National Rural Historic District article

Friday, July 28, 2006


Protecting history
Residents want to see area preserved


By Leslie Collins
Star correspondent

The tunnels of trees along country roads south of Zionsville are like time machines
And perfect for designation as a National Historic area, local residents say.
Farmsteads along Moore Road and 96th Street — owned by the same families for generations — still have their original crop and pasture lines.
The old haunts of the Traders Point Hunt Club remain intact, and on a crisp autumn day you might still see a two-column parade of scarlet-coated riders on their meticulously manicured mounts — in what amount to present-day hunts without the prey.
An old church stands on its original 1834 plot along Kissell Road, where members still congregate on a Sunday.
These are but a few reasons a group of residents is paving the way for pockets of Pike Township (Marion County) and Eagle Township (Boone County) to be designated a National Rural Historic District.
The area is nestled within a triangle of interstates — I-465, I-65 and I-865 on the Northwestside of Indianapolis.
The historic designation puts no actual legal restrictions on property owners or developers, but can provide a layer of protection against federal projects such as road expansions and cell phone towers, said Cindy Lamberjack, who lives along Moore Road and has worked on the project.
The theory is that country roads preserve country settings.
“Any project dealing with federal aid is subject to several reviews, including historic preservation. It’s one step beyond where we are now,” she said.
That first step was a meeting Wednesday in Indianapolis, where a state review board approved an extensive study of the 60-square-mile area. The Multiple Properties Listing Document will be forwarded to the National Park Service.
The document is not a National Register nomination, said Frank Hurdis, chief of registration and surveys for the Indiana Department of Natural Resource’s Division of Historic Preservation and Archaeology.
“Once the study is approved, anyone who wants to nominate properties within the area will have an easier time. They won’t have to reinvent the wheel.”
Properties being eyed by Lamberjack and her neighbors include Moore Road between 86th and 96th streets, areas of Kissell and Hunt Club roads and the Ford Road-and-96th Street area.
“What we’re doing here is layering levels of protection,” Lamberjack said.
Her neighbors concur. Steven L. Jones was one of about 50 people who attended a meeting earlier this month, where they heard from Hurdis and Eliza Steelwater, a consultant hired to write the study.
Jones lives in a subdivision on west 86th Street, near the affected area. He’s been rallying neighbors since the Boone County Commissioners proposed widening a bridge at Ford Road and 96th Street, two years ago. The commissioners backed off the plan.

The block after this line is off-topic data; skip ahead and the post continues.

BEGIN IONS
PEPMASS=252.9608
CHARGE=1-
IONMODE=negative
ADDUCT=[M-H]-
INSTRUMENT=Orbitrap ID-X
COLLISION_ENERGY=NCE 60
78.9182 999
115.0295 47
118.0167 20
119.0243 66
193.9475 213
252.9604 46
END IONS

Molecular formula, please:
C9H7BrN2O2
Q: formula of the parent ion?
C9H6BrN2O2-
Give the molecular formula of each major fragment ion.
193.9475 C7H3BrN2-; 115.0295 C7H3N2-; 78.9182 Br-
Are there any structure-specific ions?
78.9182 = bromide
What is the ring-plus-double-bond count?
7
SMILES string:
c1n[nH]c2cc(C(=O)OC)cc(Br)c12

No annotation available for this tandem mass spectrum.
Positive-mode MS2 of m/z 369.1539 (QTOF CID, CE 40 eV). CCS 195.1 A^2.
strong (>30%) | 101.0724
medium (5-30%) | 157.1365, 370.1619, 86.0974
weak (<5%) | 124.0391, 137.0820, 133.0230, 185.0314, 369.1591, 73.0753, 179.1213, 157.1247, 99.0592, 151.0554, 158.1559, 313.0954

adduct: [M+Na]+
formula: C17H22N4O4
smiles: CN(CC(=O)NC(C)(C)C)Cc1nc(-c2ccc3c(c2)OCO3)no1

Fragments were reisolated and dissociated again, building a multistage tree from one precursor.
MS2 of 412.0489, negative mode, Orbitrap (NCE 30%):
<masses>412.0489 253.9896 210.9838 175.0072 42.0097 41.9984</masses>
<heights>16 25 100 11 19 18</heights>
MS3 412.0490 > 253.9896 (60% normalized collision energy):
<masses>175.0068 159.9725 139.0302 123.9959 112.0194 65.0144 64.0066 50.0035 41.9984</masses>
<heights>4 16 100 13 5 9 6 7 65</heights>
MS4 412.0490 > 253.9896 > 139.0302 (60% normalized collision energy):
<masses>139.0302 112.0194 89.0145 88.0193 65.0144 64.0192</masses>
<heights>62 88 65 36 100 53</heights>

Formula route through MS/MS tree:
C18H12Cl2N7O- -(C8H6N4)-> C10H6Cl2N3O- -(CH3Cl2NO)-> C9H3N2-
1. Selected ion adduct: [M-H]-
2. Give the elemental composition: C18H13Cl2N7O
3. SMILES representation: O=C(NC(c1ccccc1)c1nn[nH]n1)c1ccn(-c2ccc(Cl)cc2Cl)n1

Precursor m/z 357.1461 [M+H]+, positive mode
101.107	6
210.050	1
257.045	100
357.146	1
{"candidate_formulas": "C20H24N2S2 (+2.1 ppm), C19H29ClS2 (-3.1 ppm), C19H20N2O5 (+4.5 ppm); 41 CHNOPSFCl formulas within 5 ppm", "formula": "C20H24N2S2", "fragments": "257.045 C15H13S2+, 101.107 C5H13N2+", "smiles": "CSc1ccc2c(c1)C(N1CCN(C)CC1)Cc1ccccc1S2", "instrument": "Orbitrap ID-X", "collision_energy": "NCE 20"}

“We want growth that is constructive and conducive to the property values,” Jones said. “We want to preserve Traders Point more in the spirit Zionsville has been preserved, as opposed to letting it go the way of the rest of Pike Township.”
Steelwater has documented the historical integrity of land along Moore Road, such as that purchased during the Great Depression by William Fortune. It remains within the same family today and is the site of the Traders Point Creamery.
“They have made building changes, but the acreage maintains historic boundaries as far back as the 1930s,” Steelwater said. “Crops may change, but the same roads, field edges and similar landscape is still there.”
Fritz Kunz owns the creamery and has been in on the process from the start.
“It’s very exciting to think we might be able to influence the development of the area, so we won’t just throw the look of our area completely down the drain,” he said.
The original Traders Point Hunt Club started in the Moore Road stable of one of Kunz’s forebears, Bowman Elder.
Histories such as this have ensured the first step in the neighbors’ plan for historic preservation.
Read the 82-page application and a history of the area at: ship_mpd.doc


About Ross Reller

I am pleased you have expressed interest in learning more about the historic Traders Point area in Indianapolis, Indiana. From 1980 to 1982 I was employed in the PR department at Conner Prairie Museum in Hamilton County. There I learned about William Conner, an important figure in Indiana's pioneer days. A decade later I became interested in the history of the Traders Point area and was surprised to learn that William Conner had been the first land owner in the area. In 1823 he acquired, through the Federal land office in Brookville, a patent for an 80 acre tract carved by Eagle Creek and an Indian trail that was about to be named the first toll roadway through the township (Lafayette Road). Thirty years later a village took shape within this tract. A grain mill on the creek, houses, churches, stores, restaurants, and two gas stations would take shape here in the creek valley hamlet of Traders Point. By 1962 all improvements (except a farmer's co-op) had been removed by the Indianapolis Flood Control Board to make way for Interstate 65 and a new reservoir. This blog is dedicated to preserving evidence of this historic area but I will occasionally use it to discuss related topics. To activate this follow, simply click the confirm button below. If you don't want to follow, ignore this message and we'll never bother you again. I am also a member of the Old Pleasant Hill Cemetery, a non profit association still selling burial plots for those who would like to spend all eternity in Traders Point, and I am an officer in the Pike Township Historical Society and the Traders Point Association of Neighborhoods.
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